28. A method of supporting a binding of a boot on a support surface of a snowboard, comprising the steps of: (A) providing a coupling member having a top surface that is securable to the binding and a bottom surface opposite the top surface; (B) placing said coupling member so that the bottom surface confronts the support surface of the snowboard; (C) constraining said coupling member for rotation about a rotational axis that is perpendicular to the support surface while maintaining the bottom surface in confronting relationship to the support surface; and (D) securing the binding to the coupling member.

29. A method according to claim 28 including the steps of selectively locking the coupling member in a first rotational position and permitting rotation between the first rotational position and a second rotational position.

Description:

FIELD OF THE INVENTION

[0001] The present invention generally relates to snowboarding and snowboarding equipment. More particularly, the present invention concerns a mount used to secure a snowboard binding to the surface of a snowboard. The invention specifically concerns a mount having a movable component that gives a snowboard rider the capability of rotating the snowboard binding to selectively position the boot in different positions.

BACKGROUND OF THE INVENTION

[0002] Mountains and mountainous regions exist all over the world and are formed by a variety of different geological processes, including the collision between plates of the earth's crust, volcanic eruptions, and even erosion. The existence of mountains and mountain ranges has had a profound affect upon human history. For example, mountains served as natural strategic barriers with easily defendable mountain passes that protected some developing nations from invading armies. In the United States, for example, many attribute the Western Mountains to the development of the western United States because its mineral rich content lured people to the west with dreams of striking it rich.

[0003] Today, mountains continue to exert a great influence over the lives of many people. Mountains continue to be a valuable industrial resource, providing support for the mineral, timber, and agriculture industries. But, perhaps the most significant way in which mountains continue to have an effect on the people of today is through its value as a recreational resource. Many people treasure the large variety of recreational resources that mountains provide. For some, mountains serve as inspiration for works of art such as paintings, songs, and novels. For others, the mountains provide a place to observe and study a large variety of wildlife in their natural habitat. Still, for many others who enjoy outdoor activities, the mountains provide a place for hiking, biking, rafting, camping, and the like.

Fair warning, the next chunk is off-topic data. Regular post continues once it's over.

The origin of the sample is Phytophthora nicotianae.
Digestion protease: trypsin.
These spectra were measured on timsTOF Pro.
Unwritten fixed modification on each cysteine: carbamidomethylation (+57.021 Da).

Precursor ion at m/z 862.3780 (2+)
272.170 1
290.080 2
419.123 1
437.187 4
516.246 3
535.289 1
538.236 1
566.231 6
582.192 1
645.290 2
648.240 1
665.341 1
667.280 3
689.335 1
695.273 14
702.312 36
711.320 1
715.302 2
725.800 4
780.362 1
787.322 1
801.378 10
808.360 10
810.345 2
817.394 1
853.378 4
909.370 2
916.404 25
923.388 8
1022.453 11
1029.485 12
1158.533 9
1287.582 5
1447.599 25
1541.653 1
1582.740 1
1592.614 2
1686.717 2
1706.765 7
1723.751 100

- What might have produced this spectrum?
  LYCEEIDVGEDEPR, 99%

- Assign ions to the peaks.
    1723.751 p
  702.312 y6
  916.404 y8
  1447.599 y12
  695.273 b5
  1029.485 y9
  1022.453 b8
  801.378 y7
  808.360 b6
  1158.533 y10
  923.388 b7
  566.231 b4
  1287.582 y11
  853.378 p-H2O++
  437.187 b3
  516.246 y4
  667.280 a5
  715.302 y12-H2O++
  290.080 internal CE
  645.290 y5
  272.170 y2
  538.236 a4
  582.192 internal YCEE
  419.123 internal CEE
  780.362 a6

[0004] Perhaps the most popular activities enjoyed by people in the mountains occur during those months when the mountains receive substantial amounts of snowfall. During these months, many participate in such activities as snowshoeing, snow mobiling, skiing, snowboarding, sledding and the like. Of these activities, both skiing and snowboarding share an enormous popularity worldwide and continue to attract more people to the sport each year. In fact, both skiing and snowboarding are events in the Winter Olympics.

[0005] One reason for the enormous popularity and attraction to skiing and snowboarding can be attributed to the advancements in technology through the years. For example, people have been skiing for centuries, but it was not until the advent of ski lifts that it became possible for more people to participate because ski lifts provided skiers and their equipment with quick access to the slopes. As more and more people became interested in skiing, the technology of the ski industry rapidly evolved. For example, technological improvements to the composition of ski boots have changed to offer ski boots that are lighter, stronger, and more comfortable. In addition, modifications to the shape and even length of skis have given skiers a variety of different ways in which to use skis and maneuver them on the snow.

[0006] As the interest in skiing developed and the ski industry evolved, the sport of snowboarding was introduced. Snowboarding offers yet a new way in which people could enjoy riding the snow through use of the same facilities and resorts that skiers use. Several differences exist between snowboarding and skiing. Perhaps the most noticeable difference between skiing and snowboarding is that a snowboard rider's feet are bound to a single, generally flat board, rather than to a pair of skis, and snowboarding does not involve the use of ski poles. Ironically, it is these differences that constitute some of the disadvantages to snowboarding that a rider faces. For example, once the rider loses forward momentum while riding the snowboard, it becomes difficult for the rider to create a forward movement of the snowboard, primarily because the rider's feet are bound in one position, and the rider has no poles to propel himself/herself forward. Typically, the snowboarder has two options for creating forward movement: first, he/she may remove the board entirely from his/her feet and walk; or in the alternative he/she may remove the back foot from the binding and use the back foot to push the snowboard in a forward direction, similar to the movement of a skateboard; this sometimes is called “skating”.